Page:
February 06, 2024

Hi, it's Ryan. Today's AI+ is 1,043 words, a 4-minute read.

1 big thing: Big and small AI vie for the future

Illustration: Lindsey Bailey/Axios

AI's evolution will be shaped by conflicting bets on whether the technology's fate is to keep growing more gigantic, Axios' Scott Rosenberg writes.

Why it matters: "Big AI" and "small AI" chart two different futures for the tech that's likely to dominate business and society over the next decade.

  • A big AI win could lock in the power of today's tech giants for decades to come, while a small AI victory could have more unpredictable and uncontrollable consequences.

Big AI means betting that if you just keep adding more synapse-like nodes, your model will keep getting better — and eventually, maybe, produce human-matching or -beating skills, known as artificial general intelligence (AGI).

  • This is how ChatGPT and the generative AI wave began in 2022.
  • OpenAI, allied with Microsoft, is big AI's standard-bearer, but you can be sure that every tech giant is also in this fantastically expensive game.

The small AI approach predicts we'll get better, faster and more efficient results by deploying a wider range and number of AI models fine-tuned for specific tasks or subject areas.

  • Many small AI proponents believe that big AI will hit a wall before achieving its goal of AGI.
  • Small AI efforts are also much more likely to be made available via open-source (or open-source-like) licensing, which allows for broad distribution and wider research. Big AI's price tag has already made developing its most advanced models too costly for academic institutions.
  • Meta has been the highest-profile promoter of smaller and freely distributed models — but again, many of the giants are playing here and lots of startups, too.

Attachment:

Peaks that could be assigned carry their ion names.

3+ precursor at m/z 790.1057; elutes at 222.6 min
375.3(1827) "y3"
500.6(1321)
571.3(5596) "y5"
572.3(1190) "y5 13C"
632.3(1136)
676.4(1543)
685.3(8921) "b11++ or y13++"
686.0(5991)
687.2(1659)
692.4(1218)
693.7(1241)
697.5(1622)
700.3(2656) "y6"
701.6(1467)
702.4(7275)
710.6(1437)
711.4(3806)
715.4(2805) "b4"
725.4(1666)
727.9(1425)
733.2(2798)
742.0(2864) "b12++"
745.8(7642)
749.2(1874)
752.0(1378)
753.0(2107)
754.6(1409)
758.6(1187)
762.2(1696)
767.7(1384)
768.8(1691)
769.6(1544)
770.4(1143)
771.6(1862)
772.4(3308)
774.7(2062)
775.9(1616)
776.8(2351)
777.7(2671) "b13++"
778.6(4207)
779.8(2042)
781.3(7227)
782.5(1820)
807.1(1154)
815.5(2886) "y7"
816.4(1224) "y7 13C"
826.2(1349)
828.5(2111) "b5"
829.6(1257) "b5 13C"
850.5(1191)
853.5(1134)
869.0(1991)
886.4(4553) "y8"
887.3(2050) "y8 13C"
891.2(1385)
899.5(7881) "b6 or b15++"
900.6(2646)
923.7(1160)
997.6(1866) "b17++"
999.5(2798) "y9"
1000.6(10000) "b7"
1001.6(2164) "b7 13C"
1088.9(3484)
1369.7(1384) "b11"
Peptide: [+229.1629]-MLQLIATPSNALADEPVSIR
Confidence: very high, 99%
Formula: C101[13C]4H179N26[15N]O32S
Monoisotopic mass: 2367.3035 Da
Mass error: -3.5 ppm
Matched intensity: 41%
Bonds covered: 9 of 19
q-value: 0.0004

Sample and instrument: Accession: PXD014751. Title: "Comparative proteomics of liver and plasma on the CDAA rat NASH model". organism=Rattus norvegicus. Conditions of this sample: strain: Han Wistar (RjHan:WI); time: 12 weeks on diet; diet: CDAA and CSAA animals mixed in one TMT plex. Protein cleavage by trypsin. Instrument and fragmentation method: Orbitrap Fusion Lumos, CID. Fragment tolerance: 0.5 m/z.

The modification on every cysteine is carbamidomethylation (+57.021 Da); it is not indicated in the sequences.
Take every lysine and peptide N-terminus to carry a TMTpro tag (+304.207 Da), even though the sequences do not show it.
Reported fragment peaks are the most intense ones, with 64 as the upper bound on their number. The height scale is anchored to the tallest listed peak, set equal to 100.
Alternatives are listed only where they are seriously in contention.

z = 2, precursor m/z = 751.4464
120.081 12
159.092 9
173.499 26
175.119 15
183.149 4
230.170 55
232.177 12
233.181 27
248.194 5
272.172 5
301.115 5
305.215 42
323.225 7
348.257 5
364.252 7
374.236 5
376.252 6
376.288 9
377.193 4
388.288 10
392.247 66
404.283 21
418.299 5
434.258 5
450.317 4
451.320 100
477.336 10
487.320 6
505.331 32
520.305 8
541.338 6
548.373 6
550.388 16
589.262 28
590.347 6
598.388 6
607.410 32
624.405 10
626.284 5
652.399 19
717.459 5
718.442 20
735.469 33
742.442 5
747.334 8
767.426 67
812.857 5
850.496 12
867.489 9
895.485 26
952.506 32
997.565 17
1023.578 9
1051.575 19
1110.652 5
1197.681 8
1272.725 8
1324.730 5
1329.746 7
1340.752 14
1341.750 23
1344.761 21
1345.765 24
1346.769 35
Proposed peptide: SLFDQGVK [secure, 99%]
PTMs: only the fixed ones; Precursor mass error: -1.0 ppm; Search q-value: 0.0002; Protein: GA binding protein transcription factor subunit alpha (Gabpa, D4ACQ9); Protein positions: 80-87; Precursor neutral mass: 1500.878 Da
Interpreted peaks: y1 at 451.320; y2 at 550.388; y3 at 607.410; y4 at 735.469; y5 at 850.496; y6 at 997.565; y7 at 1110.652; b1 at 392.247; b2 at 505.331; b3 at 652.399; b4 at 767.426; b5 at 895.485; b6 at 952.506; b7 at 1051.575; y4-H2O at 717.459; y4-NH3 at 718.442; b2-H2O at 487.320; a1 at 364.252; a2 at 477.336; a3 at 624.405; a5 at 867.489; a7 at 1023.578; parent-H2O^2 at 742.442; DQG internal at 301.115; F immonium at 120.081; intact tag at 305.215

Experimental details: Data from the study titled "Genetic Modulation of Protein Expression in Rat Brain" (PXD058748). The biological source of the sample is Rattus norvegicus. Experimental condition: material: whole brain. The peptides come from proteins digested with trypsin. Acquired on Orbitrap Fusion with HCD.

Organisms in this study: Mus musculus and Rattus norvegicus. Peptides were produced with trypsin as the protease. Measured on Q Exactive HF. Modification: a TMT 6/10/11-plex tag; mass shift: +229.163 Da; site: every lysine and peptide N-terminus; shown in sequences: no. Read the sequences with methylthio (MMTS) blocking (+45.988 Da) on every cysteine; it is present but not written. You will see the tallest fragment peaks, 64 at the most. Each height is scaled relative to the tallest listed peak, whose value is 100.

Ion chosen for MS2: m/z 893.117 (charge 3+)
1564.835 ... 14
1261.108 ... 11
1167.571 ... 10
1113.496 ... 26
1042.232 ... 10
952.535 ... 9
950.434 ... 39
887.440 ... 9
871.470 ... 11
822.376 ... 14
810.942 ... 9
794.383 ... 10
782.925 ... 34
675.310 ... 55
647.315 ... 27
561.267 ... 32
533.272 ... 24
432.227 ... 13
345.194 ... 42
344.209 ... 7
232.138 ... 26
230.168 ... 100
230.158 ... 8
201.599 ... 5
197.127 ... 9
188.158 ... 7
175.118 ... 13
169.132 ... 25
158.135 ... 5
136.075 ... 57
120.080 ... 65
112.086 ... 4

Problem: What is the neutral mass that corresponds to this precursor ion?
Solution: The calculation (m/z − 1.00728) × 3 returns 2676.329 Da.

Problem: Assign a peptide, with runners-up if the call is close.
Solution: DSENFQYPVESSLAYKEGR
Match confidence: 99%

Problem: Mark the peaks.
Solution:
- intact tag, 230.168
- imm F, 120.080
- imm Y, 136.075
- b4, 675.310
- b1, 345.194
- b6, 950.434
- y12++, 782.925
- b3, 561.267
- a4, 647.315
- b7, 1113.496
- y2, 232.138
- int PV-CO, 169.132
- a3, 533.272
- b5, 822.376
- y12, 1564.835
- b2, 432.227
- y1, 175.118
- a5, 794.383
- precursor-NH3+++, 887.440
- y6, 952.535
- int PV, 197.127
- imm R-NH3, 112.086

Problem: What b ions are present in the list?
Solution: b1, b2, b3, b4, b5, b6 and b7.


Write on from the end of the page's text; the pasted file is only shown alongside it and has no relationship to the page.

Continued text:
The big picture: The tech industry is perpetually pulling in two directions.

  • Its most powerful companies are always scaling up hardware and software, devices and services to do more and reach more people.
  • But tech is also in the long-term game of miniaturization and personalization.
  • That is how today's iPhone can fill your pocket with way more computing power than the room-sized supercomputers of yore.

The experts are divided over the big and small AI approaches.

  • AI is still very much a work in progress, and the underlying science is still being discovered.

Be smart: Google's "transformers" paper, which kicked off the current era, was only published in 2017 — and similarly disruptive breakthroughs could be happening right now.

  • That means today's winners are always in danger of being displaced.

Yes, but: Small AI advocates argue that only the tech giants will be able to afford to develop big AI-style models and if Microsoft and Google dominate, Big Tech's power and profits will just keep growing.

  • Big AI backers believe small AI opens the door to more dangerous AI outcomes, since smaller and open-source models could be easier to hijack for malicious purposes.

What we're watching: The outcome of this conflict will depend as much on regulation from Washington as on what comes out of the industry's labs.